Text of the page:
2) They’re hardly the only non-cat Pokémon who learn it that way – so do Sneasel, Chimchar, Sentret, and Spinda.  To me it makes perfect sense that a manipulative Pokémon like Drowzee would be able to learn a skill that makes use of allies’ powers in place of his own.

Anime Time: Episodes 36, 48, and 53

The Bridge Bike Gang – Holy Matrimony – The Purr-fect Hero

Ash’s location: San Francisco.  I assume.

We’re more than thirty episodes into this series and I haven’t had an entry about the villains yet.  Clearly this will not do.  Jessie, James and Meowth of Team Rocket are quite possibly the least threatening villains ever.  They certainly manage to cause the heroes harm from time to time, but they never accomplish anything.  I don’t think a single one of their plots ever bears fruit.  Luckily, the show’s writers understood that, gods bless them, and wrote Team Rocket as comic relief characters.  We often see them in brief asides, discussing how desperately they need to get something right, and they frequently break the fourth wall for comedic effect.  Anyhow, that’s enough of their general portrayal – these episodes all reveal things about the specifics of their characters, so let’s take a look.

 Admit it: you wish you could be half this badass.  And/or ridiculous.  Screenshots from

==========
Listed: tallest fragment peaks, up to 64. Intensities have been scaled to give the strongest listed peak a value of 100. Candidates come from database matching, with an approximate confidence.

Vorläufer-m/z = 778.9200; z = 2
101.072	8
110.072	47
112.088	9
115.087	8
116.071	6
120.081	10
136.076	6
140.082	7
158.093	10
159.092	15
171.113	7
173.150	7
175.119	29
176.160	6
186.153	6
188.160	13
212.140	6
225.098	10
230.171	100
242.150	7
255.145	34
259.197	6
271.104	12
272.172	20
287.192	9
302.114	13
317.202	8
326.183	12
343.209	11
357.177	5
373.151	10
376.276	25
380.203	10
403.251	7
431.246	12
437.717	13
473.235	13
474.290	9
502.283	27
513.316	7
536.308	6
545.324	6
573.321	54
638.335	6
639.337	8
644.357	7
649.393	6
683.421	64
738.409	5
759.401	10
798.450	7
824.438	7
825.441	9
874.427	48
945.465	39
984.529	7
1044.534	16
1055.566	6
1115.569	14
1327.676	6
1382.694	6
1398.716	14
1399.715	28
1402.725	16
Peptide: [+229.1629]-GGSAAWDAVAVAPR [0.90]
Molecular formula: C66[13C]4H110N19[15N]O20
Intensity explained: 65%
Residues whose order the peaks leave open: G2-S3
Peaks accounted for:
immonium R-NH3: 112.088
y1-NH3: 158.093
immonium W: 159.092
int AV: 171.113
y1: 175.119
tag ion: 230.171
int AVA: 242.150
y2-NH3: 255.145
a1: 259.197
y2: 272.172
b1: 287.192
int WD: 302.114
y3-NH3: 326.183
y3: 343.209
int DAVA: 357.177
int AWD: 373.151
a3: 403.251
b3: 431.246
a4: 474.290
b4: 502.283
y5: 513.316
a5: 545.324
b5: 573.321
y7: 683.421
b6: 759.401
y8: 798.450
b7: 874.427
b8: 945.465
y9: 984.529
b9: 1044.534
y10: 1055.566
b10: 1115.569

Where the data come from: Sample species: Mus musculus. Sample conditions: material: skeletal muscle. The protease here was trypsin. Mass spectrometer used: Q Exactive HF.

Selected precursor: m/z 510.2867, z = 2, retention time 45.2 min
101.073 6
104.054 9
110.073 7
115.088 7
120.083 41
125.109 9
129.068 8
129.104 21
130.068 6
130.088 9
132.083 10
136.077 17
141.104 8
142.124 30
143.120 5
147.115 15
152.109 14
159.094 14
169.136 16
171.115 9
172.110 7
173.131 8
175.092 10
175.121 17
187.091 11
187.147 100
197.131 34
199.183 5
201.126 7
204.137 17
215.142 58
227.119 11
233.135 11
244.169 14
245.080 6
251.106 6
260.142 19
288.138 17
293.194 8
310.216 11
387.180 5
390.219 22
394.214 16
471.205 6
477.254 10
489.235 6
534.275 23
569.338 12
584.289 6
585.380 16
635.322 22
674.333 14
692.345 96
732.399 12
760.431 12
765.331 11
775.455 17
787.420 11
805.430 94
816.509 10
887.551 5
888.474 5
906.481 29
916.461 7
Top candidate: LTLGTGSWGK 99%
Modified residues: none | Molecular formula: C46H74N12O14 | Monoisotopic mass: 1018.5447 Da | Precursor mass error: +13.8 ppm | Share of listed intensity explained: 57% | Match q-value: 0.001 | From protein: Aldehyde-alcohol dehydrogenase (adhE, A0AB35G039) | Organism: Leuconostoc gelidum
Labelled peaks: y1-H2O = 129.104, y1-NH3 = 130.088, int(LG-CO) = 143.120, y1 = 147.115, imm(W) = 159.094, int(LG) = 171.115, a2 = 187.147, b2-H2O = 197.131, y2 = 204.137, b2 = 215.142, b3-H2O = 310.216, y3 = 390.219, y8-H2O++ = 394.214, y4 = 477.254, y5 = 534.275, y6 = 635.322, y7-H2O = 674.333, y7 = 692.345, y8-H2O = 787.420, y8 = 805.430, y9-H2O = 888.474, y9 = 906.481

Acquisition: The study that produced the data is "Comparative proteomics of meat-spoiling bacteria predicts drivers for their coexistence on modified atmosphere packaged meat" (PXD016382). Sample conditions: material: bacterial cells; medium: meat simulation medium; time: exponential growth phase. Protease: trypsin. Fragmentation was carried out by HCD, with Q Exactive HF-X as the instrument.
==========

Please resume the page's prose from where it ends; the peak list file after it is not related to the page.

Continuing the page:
In The Bridge Bike Gang, Ash, Misty and Brock come across an epic bridge leading across an inlet to a place called Sunnytown, but sadly the bridge is not complete and they can’t walk across… only the cycle track is finished.  Because bicycles are by far the most valuable objects in the entire Pokémon universe, they can’t just go out and buy one, let alone three… but, luckily, Nurse Joy #148 needs someone to deliver some medicine to Sunnytown, and is willing to let her couriers borrow some bicycles.  The kids immediately agree and race off down the cycle track.  On the bridge, they are accosted by a gang of miscreant cyclists, who demand a Pokémon battle.  During the fight, Team Rocket arrive in their usual dramatic style to mix things up… and it turns out that the gang leader, Tyra, recognises them.  Apparently Jessie and James were once members of this very bicycle gang, after flunking out of Pokémon Tech, and were known as “Big Jess,” who would always swing a chain around her head as she rode, and “Little Jim,” the only member of the gang who still used training wheels.  They were, and are, regarded as the absolute height of badass.  For some reason.  Anyway, the gang members think they’re even more awesome now that they’re hardened criminals, so they’re more than happy to help Jess and Jim fight Ash and his friends… until Officer Jenny #270 arrives and scatters them.  The kids keep riding, even as a terrible storm gathers.  Meanwhile, Tyra encourages Jessie and James to ride out themselves, to renew their… er… legend… and show the gang what real riding is.  They do so on unicycles, because this will earn them unimaginable street cred.  Team Rocket and the kids, coming from opposite sides, both reach a drawbridge being raised to allow a ship to pass beneath.  Ash, being Ash, decides to jump it, in the middle of a violent storm, at the same moment as Team Rocket.  The kids… somehow bounce off their heads and narrowly make the jump, while Jessie and James plummet into the water below.